He looked down again, just in time to see a drop of blood fall and mingle with a puddle of seawater beneath him, and his heart lurched.
His arms had begun to shake, and he pushed himself over, trying to roll onto his back, feeling like he was trying to lift a truck with his bare hands. With a groan and a cry of pain, he managed it, lying on his back and panting for several seconds. He raised his hand to his chest, and his panting instantly cut off like it had been strangled into silence.
His entire chest felt sticky and wet.
He raised his head to look down his body, and saw five sharp, metal spikes sticking out of his chest and stomach.
First, he tried yelling for help.
Well, that wasn’t entirely accurate. He tried to get up first. To his feet, to his knees, onto his side on one arm, anything that wasn’t just lying there helplessly on his back as he watched the blood trickle down his sides. Every time he tried to move, though, even when it was just attempting to roll to the side, or push his palm down against the damp stonework, a spasm of pain shot through his entire body, and he fell back to earth again, short, staccato cries of anguish bursting free of his lips. He spent several more minutes trying, and failing, to move himself. He didn’t even count it as an attempt when he finally gave up and stared at the clouds drifting past overhead.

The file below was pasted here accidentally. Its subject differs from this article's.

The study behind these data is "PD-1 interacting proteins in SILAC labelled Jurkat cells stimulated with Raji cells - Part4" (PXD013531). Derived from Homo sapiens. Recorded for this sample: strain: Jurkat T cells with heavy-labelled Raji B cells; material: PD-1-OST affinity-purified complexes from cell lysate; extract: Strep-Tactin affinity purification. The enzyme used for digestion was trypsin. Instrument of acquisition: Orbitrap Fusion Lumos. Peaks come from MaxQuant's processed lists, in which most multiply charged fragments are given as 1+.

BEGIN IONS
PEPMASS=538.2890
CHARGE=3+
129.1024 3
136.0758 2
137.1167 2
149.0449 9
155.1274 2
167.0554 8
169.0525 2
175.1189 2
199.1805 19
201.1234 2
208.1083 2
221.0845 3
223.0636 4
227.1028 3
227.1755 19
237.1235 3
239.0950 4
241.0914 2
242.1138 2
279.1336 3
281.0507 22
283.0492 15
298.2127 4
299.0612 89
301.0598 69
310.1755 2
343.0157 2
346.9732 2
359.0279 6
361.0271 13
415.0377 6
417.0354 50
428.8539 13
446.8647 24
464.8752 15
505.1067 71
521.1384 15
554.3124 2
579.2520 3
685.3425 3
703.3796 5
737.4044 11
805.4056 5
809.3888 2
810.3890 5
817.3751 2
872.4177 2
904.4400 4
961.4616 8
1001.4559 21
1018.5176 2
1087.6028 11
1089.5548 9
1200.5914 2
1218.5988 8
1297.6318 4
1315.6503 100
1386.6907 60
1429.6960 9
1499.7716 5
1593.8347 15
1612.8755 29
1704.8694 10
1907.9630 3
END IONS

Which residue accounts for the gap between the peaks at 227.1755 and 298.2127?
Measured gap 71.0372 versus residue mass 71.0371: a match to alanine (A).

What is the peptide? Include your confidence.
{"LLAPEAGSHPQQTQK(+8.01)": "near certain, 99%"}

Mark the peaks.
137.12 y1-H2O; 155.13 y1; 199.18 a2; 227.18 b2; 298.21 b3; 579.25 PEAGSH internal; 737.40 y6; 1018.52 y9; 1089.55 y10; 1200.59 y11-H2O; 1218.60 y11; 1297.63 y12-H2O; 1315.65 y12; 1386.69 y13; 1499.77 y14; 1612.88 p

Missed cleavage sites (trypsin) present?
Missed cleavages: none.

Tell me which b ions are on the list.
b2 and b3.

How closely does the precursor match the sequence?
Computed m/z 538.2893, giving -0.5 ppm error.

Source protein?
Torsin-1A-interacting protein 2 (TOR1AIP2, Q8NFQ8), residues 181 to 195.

So he yelled. And screamed. And cried out, desperation etched into every syllable. Half of his words and non-words were swallowed up by the ocean, yet he didn’t stop shouting. He didn’t care who heard him, he just wanted someone, anyone to catch his words on the wind. Someone who wanted to save him, or someone looking for an easy kill, he didn’t give a fuck who it was. If it was the latter, at least a quick death from a bullet to his heart would be better than this.